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The Covid-19 Pandemic

Educationby Fern Shen6:41 pmMay 1, 20200

Food service workers say Johns Hopkins is breaking a promise to help them

Laid off due to the pandemic, employees say they were promised four weeks of pay. Hopkins says it plans other ways to assist workers.

Above: Latifah Pearson, who lost her job when students were dismissed at Johns Hopkins, protests outside of the Homewood campus. (Fern Shen)

Food service workers, who said they had negotiated coronavirus pandemic relief from Johns Hopkins University, picketed outside of the Homewood campus today, charging that Hopkins has reneged on the deal.

With nearly all of the 200 employees who staff kitchens and dining halls laid off after students were sent home in March, Hopkins had agreed to pay a stipend amounting to four weeks of pay.

Now, according to the workers, management is backing out of the deal.

“I rep Johns Hopkins, I’m proud to be part of the Johns Hopkins family,” Latifah Pearson said, pointing out that she was using a scarf with the school’s bluejay mascot as her protective mask.

“But it just hurts, you know what I mean, that they don’t really care as much,” said Pearson, one of about a dozen people still staffing food service for the smattering of people remaining on campus.

She and the others will be losing their jobs in a few weeks, a grim prospect for Pearson, 30, who has worked for Hopkins for 10 years and lost her second job, at a Randallstown restaurant, when that establishment shut down because of Covid-19.

Pearson stood with 17 others, most of them wearing their black food service uniforms and many holding signs that said “We Are Essential.”

“Our savings are depleted,” said Janica Hudson, who has worked in Hopkins food service for nearly six years and was laid off in March. “We have rent, food bills, electric bills, car insurance, car payments. How are we going to pay them?”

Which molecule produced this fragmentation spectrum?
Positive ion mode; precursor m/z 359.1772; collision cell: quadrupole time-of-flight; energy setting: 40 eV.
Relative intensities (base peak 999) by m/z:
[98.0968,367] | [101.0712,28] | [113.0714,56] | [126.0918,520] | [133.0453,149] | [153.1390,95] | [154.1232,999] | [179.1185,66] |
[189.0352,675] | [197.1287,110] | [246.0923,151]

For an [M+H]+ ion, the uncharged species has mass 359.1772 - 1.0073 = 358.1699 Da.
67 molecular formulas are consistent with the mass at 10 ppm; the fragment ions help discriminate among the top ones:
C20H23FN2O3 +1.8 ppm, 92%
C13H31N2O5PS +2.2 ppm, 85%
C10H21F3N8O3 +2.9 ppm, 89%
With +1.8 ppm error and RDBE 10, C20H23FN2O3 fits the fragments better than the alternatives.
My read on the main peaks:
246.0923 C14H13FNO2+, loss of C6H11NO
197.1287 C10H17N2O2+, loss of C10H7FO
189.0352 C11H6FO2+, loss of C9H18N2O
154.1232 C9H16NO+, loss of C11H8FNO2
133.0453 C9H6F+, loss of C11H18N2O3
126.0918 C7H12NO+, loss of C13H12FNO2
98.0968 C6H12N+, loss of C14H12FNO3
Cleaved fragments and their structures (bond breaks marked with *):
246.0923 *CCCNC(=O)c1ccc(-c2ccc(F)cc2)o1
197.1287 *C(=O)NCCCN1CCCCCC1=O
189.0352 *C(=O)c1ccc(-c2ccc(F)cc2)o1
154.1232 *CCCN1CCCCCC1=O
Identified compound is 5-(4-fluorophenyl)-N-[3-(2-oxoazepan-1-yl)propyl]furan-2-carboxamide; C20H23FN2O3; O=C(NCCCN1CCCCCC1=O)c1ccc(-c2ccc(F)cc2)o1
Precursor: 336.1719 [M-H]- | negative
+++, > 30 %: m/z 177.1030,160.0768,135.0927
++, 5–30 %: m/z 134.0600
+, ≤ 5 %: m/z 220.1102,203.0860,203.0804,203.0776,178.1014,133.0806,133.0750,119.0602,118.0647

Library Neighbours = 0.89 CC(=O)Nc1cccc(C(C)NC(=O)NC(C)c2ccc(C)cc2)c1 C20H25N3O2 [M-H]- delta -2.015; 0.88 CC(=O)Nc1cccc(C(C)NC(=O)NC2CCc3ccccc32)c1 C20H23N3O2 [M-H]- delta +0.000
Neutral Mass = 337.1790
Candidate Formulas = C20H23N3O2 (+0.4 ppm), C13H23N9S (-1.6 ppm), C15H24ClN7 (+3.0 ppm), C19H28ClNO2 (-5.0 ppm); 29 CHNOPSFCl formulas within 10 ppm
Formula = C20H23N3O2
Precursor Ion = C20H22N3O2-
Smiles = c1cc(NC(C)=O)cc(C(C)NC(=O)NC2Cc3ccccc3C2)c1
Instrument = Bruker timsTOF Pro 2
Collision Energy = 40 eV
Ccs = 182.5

Jenica Hudson joins fellow Johns Hopkins University food service workers, demanding Covid-19 relief, demonstrate outside the Homewood campus. (Fern Shen)

Janika Hudson joined fellow Johns Hopkins University food service workers who say they are being denied promised assistance. (Fern Shen)

Alberta Palmer, lead organizer with the union representing food service workers, UNITE HERE Local 7, said the university could easily afford to support employees in the midst of the public health emergency.

“That’s change in a bucket, to give people four weeks” of pay, Palmer said, addressing about a dozen supporters in the Charles Street median about 20 feet away.

She said most of the employees are not receiving unemployment payments because they did not work long enough to qualify or because the payments simply have not come yet.

Organized by UNITE HERE Local 7, food service workers protest outside Johns Hopkins Homewood campus. (Fern Shen)

Organized by UNITE HERE Local 7, food service workers stand outside of the Charles Street entrance to the Homewood campus. (Fern Shen)

JHU: “We have not reversed course”

The demonstration was one of many taking place across the country on May 1, International Workers’ Day, to protest the treatment of employees during the outbreak.

Warehouse workers and grocery employees at Amazon and its subsidiary Whole Foods, gig workers for Instacart and Target-owned Shipt, and others banded together to walk off the job or hold protests.

Actions took place in Los Angeles, the San Francisco Bay Area, New York and elsewhere.

In response to the Baltimore food service workers, who are employed by contractor Bon Appetit, Hopkins today denied that it had broken a promise.

“We have been having substantive and meaningful discussions over the last month with their employer and their representatives,” spokeswoman Karen Lancaster said in a statement. “We have not reversed course, but instead have been exploring the most beneficial options for these valued team members through their employer.”

The university is taking “great care” to avoid interfering with employees’ eligibility for financial benefits through the CARES Act, a JHU spokesperson said.

The university is “taking great care to avoid interfering with their eligibility for the comprehensive financial benefits through the CARES Act, which provides enhanced unemployment compensation benefits through July 31,” Lancaster said.

Any wage payment could reduce the CARES payout to workers by interrupting or delaying their unemployment benefits, she stated.

JHU is moving ahead with a Covid-19 relief fund, which was announced last week to support employees facing Covid-related hardships.

Palmer said the workers worry that as contract employees they may not be covered by that mechanism.

Last month, Hopkins announced a number of austerity measures after estimating the university and its medical system will have to cut costs by $475 million through June 2021.

– Louis Krauss contributed to this story.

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